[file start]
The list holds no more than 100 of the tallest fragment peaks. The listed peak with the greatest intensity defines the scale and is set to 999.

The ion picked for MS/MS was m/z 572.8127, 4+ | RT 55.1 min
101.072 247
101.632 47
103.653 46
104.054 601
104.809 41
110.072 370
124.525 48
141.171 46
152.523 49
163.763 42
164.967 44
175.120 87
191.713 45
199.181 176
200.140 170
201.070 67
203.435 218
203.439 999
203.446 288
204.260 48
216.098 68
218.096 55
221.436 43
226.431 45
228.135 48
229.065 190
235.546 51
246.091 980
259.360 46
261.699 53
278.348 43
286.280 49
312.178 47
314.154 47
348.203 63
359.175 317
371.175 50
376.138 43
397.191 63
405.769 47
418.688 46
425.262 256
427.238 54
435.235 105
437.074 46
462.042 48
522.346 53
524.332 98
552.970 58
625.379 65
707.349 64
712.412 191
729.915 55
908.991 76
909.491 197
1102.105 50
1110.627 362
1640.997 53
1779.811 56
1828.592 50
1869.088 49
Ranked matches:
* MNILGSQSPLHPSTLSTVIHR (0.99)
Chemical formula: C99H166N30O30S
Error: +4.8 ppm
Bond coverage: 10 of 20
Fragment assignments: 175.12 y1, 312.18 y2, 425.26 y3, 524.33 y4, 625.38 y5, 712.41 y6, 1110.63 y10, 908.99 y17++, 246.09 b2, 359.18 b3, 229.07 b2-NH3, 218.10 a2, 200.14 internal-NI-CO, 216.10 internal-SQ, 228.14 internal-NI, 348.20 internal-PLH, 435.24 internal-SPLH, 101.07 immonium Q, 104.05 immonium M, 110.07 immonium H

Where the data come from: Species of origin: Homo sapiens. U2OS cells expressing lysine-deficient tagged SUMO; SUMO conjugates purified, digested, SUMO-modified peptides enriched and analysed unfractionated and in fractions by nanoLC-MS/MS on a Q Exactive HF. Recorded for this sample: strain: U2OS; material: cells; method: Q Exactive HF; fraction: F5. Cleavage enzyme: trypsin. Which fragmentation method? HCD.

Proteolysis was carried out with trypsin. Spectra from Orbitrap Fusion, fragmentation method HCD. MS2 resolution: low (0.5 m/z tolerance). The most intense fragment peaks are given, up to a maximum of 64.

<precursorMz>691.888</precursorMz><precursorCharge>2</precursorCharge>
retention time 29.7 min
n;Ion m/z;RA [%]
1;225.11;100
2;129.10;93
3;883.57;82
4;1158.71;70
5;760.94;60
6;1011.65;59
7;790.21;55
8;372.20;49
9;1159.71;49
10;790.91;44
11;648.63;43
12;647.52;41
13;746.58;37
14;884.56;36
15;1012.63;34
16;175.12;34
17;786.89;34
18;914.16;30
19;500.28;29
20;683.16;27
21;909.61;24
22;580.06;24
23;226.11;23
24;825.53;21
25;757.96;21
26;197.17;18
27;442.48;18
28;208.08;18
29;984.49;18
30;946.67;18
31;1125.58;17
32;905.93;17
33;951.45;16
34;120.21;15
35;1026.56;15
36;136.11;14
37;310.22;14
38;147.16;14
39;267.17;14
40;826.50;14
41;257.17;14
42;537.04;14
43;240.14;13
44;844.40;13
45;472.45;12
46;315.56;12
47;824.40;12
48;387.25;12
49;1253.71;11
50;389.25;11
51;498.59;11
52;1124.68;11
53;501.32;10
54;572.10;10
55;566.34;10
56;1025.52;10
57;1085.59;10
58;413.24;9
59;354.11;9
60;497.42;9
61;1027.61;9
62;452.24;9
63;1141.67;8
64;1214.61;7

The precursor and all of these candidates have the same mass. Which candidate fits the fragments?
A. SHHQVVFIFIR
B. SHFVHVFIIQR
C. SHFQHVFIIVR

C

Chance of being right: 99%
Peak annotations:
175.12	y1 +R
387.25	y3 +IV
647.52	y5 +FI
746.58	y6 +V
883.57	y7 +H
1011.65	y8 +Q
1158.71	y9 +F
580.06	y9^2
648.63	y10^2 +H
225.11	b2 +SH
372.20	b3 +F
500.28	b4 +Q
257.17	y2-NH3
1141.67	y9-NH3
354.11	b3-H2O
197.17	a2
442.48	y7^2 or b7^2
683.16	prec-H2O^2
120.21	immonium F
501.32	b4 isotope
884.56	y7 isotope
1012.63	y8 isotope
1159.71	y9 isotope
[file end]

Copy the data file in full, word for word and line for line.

The list holds no more than 100 of the tallest fragment peaks. The listed peak with the greatest intensity defines the scale and is set to 999.

The ion picked for MS/MS was m/z 572.8127, 4+ | RT 55.1 min
101.072 247
101.632 47
103.653 46
104.054 601
104.809 41
110.072 370
124.525 48
141.171 46
152.523 49
163.763 42
164.967 44
175.120 87
191.713 45
199.181 176
200.140 170
201.070 67
203.435 218
203.439 999
203.446 288
204.260 48
216.098 68
218.096 55
221.436 43
226.431 45
228.135 48
229.065 190
235.546 51
246.091 980
259.360 46
261.699 53
278.348 43
286.280 49
312.178 47
314.154 47
348.203 63
359.175 317
371.175 50
376.138 43
397.191 63
405.769 47
418.688 46
425.262 256
427.238 54
435.235 105
437.074 46
462.042 48
522.346 53
524.332 98
552.970 58
625.379 65
707.349 64
712.412 191
729.915 55
908.991 76
909.491 197
1102.105 50
1110.627 362
1640.997 53
1779.811 56
1828.592 50
1869.088 49
Ranked matches:
* MNILGSQSPLHPSTLSTVIHR (0.99)
Chemical formula: C99H166N30O30S
Error: +4.8 ppm
Bond coverage: 10 of 20
Fragment assignments: 175.12 y1, 312.18 y2, 425.26 y3, 524.33 y4, 625.38 y5, 712.41 y6, 1110.63 y10, 908.99 y17++, 246.09 b2, 359.18 b3, 229.07 b2-NH3, 218.10 a2, 200.14 internal-NI-CO, 216.10 internal-SQ, 228.14 internal-NI, 348.20 internal-PLH, 435.24 internal-SPLH, 101.07 immonium Q, 104.05 immonium M, 110.07 immonium H

Where the data come from: Species of origin: Homo sapiens. U2OS cells expressing lysine-deficient tagged SUMO; SUMO conjugates purified, digested, SUMO-modified peptides enriched and analysed unfractionated and in fractions by nanoLC-MS/MS on a Q Exactive HF. Recorded for this sample: strain: U2OS; material: cells; method: Q Exactive HF; fraction: F5. Cleavage enzyme: trypsin. Which fragmentation method? HCD.

Proteolysis was carried out with trypsin. Spectra from Orbitrap Fusion, fragmentation method HCD. MS2 resolution: low (0.5 m/z tolerance). The most intense fragment peaks are given, up to a maximum of 64.

<precursorMz>691.888</precursorMz><precursorCharge>2</precursorCharge>
retention time 29.7 min
n;Ion m/z;RA [%]
1;225.11;100
2;129.10;93
3;883.57;82
4;1158.71;70
5;760.94;60
6;1011.65;59
7;790.21;55
8;372.20;49
9;1159.71;49
10;790.91;44
11;648.63;43
12;647.52;41
13;746.58;37
14;884.56;36
15;1012.63;34
16;175.12;34
17;786.89;34
18;914.16;30
19;500.28;29
20;683.16;27
21;909.61;24
22;580.06;24
23;226.11;23
24;825.53;21
25;757.96;21
26;197.17;18
27;442.48;18
28;208.08;18
29;984.49;18
30;946.67;18
31;1125.58;17
32;905.93;17
33;951.45;16
34;120.21;15
35;1026.56;15
36;136.11;14
37;310.22;14
38;147.16;14
39;267.17;14
40;826.50;14
41;257.17;14
42;537.04;14
43;240.14;13
44;844.40;13
45;472.45;12
46;315.56;12
47;824.40;12
48;387.25;12
49;1253.71;11
50;389.25;11
51;498.59;11
52;1124.68;11
53;501.32;10
54;572.10;10
55;566.34;10
56;1025.52;10
57;1085.59;10
58;413.24;9
59;354.11;9
60;497.42;9
61;1027.61;9
62;452.24;9
63;1141.67;8
64;1214.61;7

The precursor and all of these candidates have the same mass. Which candidate fits the fragments?
A. SHHQVVFIFIR
B. SHFVHVFIIQR
C. SHFQHVFIIVR

C

Chance of being right: 99%
Peak annotations:
175.12	y1 +R
387.25	y3 +IV
647.52	y5 +FI
746.58	y6 +V
883.57	y7 +H
1011.65	y8 +Q
1158.71	y9 +F
580.06	y9^2
648.63	y10^2 +H
225.11	b2 +SH
372.20	b3 +F
500.28	b4 +Q
257.17	y2-NH3
1141.67	y9-NH3
354.11	b3-H2O
197.17	a2
442.48	y7^2 or b7^2
683.16	prec-H2O^2
120.21	immonium F
501.32	b4 isotope
884.56	y7 isotope
1012.63	y8 isotope
1159.71	y9 isotope